Fed’s George: Coronavirus makes projections more difficult
The volatility caused by the coronavirus pandemic makes predicting the economy, and hence setting policy, tougher than normal, according to Federal Reserve Bank of Kansas City President Esther George.
“Determining the correct path for policy is likely to be even more difficult than usual given what I expect to be the continued volatility of the incoming data,” George told the Economic Club of Kansas City, Mo., in a virtual appearance. “Indicators are expected to improve in the third quarter even as the level of activity remains depressed. Overall, it might be awhile before the dust settles and we gain insight on whether further accommodation is necessary or not.”
As for the response to COVID-19 on the economy, as states reopen, “we should get more clarity about the impact of the actions we’ve taken, as well as the impact of fiscal stimulus,” she added. ”I am also realistic that the extraordinary uncertainty about the path of the pandemic over the second half of the year and the economic outlook will require a fair amount of patience and wisdom as we navigate the likely long-lasting implications of the coronavirus shock.”
Meanwhile, Federal Reserve Bank of Atlanta President Raphael Bostic expects the second half of 2020 to be “much, much better."
It's difficult to know "what to expect going forward" since "so much uncertainty" exists, he noted on a Zoom call hosted by the Florida Chamber of Commerce.
His is optimistic because “the rebound happened sooner than I expected," based on some recent data.
As for a second wave , Bostic said while he is “concerned,” if people take precautions and follow guidelines, it won't be as big a shock to the economy. “I am worried about a second wave, but if we manage our response, it’s manageable to move forward and get a steady rebound,” he said. “If we do get a second wave, it won’t look like the first shutdown so long as people change their mindset about what they do and how they do it.”
Real gross domestic product fell at an annual rate of 5.0% in the first quarter of this year, according to the final estimate released by the Commerce Department.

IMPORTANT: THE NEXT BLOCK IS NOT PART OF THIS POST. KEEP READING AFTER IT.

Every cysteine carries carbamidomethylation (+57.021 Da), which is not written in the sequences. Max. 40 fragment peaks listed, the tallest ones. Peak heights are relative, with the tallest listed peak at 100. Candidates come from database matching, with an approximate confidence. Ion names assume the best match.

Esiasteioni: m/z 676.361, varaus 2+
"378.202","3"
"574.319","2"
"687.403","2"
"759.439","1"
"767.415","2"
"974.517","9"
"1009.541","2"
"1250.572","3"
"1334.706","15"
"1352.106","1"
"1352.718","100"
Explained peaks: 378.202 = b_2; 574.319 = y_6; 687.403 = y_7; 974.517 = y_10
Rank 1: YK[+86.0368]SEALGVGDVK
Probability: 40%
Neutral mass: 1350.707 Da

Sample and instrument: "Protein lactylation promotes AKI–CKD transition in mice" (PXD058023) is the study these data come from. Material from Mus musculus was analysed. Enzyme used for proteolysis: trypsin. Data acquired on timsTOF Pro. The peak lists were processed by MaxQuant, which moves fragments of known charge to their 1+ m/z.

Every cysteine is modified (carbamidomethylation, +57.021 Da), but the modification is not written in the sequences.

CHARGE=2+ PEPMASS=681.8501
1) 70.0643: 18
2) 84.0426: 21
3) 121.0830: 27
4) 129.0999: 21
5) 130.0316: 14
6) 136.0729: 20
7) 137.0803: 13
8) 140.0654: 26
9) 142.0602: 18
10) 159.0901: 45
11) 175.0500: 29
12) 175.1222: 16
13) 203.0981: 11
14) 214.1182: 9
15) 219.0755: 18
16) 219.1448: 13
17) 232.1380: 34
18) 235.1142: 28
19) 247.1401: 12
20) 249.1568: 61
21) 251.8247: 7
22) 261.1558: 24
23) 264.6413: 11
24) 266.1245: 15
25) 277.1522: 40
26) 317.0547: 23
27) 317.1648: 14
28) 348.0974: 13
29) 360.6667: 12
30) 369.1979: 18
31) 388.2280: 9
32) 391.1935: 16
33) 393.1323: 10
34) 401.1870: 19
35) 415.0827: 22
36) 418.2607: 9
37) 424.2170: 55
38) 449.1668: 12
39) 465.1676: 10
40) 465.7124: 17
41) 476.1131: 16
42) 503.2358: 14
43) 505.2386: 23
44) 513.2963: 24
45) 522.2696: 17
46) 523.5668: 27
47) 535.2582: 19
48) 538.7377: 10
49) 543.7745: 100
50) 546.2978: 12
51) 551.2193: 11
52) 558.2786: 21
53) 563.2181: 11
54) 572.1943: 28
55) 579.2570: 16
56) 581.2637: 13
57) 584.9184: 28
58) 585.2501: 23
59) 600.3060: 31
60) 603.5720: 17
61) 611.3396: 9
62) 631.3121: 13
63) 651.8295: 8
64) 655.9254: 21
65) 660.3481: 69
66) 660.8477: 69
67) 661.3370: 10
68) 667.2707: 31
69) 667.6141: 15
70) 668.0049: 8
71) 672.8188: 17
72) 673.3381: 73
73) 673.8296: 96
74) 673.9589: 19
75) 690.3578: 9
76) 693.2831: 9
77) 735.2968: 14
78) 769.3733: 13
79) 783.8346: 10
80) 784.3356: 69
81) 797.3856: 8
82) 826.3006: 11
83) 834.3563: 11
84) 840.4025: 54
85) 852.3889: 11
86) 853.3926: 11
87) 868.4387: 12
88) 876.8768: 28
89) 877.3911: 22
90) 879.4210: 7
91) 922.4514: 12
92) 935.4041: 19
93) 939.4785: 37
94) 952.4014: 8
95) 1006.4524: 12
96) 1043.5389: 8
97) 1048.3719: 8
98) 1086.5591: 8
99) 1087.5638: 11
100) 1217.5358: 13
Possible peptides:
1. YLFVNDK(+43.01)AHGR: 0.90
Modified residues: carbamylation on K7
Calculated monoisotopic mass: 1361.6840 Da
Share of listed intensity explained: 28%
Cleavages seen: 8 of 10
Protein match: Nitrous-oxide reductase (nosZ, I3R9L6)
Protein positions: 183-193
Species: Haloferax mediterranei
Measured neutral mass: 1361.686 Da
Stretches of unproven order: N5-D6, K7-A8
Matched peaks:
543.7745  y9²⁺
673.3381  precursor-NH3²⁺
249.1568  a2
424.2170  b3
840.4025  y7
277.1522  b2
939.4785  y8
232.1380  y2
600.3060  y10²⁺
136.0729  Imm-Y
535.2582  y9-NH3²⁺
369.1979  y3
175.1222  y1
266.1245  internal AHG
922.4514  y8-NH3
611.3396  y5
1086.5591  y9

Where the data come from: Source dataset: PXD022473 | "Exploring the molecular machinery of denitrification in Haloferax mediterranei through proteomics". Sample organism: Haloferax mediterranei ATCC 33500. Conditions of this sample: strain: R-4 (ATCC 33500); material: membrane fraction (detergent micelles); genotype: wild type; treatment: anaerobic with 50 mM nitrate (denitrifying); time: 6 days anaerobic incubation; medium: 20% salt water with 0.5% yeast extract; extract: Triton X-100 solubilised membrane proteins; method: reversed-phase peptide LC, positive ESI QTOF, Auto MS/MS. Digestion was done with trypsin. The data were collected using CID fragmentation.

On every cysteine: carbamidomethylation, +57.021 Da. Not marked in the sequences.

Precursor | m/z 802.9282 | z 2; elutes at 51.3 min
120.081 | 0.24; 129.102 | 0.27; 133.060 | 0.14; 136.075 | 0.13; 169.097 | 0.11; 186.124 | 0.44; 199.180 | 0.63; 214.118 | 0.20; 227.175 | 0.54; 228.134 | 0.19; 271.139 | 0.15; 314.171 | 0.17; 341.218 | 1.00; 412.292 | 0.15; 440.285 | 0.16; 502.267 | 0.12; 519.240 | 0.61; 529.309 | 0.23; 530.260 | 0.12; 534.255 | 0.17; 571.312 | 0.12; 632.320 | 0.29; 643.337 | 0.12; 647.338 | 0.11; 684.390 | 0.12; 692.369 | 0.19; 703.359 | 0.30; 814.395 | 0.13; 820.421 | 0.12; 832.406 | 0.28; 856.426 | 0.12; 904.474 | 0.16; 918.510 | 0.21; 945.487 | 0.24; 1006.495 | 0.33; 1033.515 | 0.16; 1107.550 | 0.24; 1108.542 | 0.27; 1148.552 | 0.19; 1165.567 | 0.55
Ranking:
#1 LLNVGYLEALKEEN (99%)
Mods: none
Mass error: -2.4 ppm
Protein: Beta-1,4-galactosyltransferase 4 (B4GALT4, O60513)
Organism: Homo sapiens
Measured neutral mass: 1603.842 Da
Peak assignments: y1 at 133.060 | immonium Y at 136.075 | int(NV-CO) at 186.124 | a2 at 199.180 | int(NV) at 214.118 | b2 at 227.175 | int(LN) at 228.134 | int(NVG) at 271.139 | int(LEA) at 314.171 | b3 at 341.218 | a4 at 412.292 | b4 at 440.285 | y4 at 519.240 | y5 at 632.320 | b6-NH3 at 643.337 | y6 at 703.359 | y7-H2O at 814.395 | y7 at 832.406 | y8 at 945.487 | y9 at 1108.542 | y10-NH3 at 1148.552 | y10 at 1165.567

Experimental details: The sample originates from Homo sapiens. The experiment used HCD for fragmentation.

The latest read is unchanged from the prior estimate. In the fourth quarter of 2019, GDP grew at a 2.1% pace.
Economists polled by IFR Markets expected a decline of 5.0% in GDP.
Initial jobless claims fell to a seasonally adjusted 1.480 million in the week ended June 20, from the previous week’s upwardly revised level of 1.540 million, originally reported as 1.508 million, the Labor Department said Thursday.
Economists expected 1.300 million claims in the week.
"Three months into the unprecedented economic downturn ignited by the COVID-19 outbreak, the nation’s job market is mired in uncharted and heartbreaking territory,” said Mark Hamrick, senior economic analyst at Bankrate.com. “The highly elevated but declining levels of new and continuing unemployment claims suggest tens of millions of Americans are still in dire straits."
Continued claims for the week ended June 13 totaled 19.522 million, a decline from the prior week’s downwardly revised 20.289 million, first reported as 20.544 million.
The largest increases in initial claims in the week ended June 13 were in Oklahoma (7,254), Texas (5,047), New Jersey (3,272), New York (1,351), and Louisiana (1,243), while the largest decreases were in Florida (24,013), Maryland (18,188), Massachusetts (14,731), California (14,412), and Michigan (6,543).
"It might well be that the worst of the economic downturn is behind,” Hamrick said. “But the ultimate cure for what ails the economy is linked to medical solutions, such as vaccines which are progressing, but still apparently months away from widespread availability."
Durable goods orders jumped 15.8% in May, Commerce said on Thursday. In April, orders fell 18.1%.
Economists expected an increase of 10.5%.
Excluding transportation, orders increased 4.0% in the month after an 8.2% drop a month earlier, while excluding defense, orders rose 15.5% in May. Economists expected goods orders excluding transportation to rise 2.1%.
“A trade war resulting in retaliation would add insult to injury for a fragile recovery,” said Diane Swonk, chief economist at Grant Thornton. “The manufacturing sector is displaying modest signs of recovery on a month-by-month basis, but demand for durable goods remains sharply lower from the same time one year ago. The manufacturing sector is much safer to reopen than the service sector, given a lower rate of infection and more space on factory floors for social distancing. The only exception is meat processing plants, which have been hit hard by COVID the world over due to close working conditions.”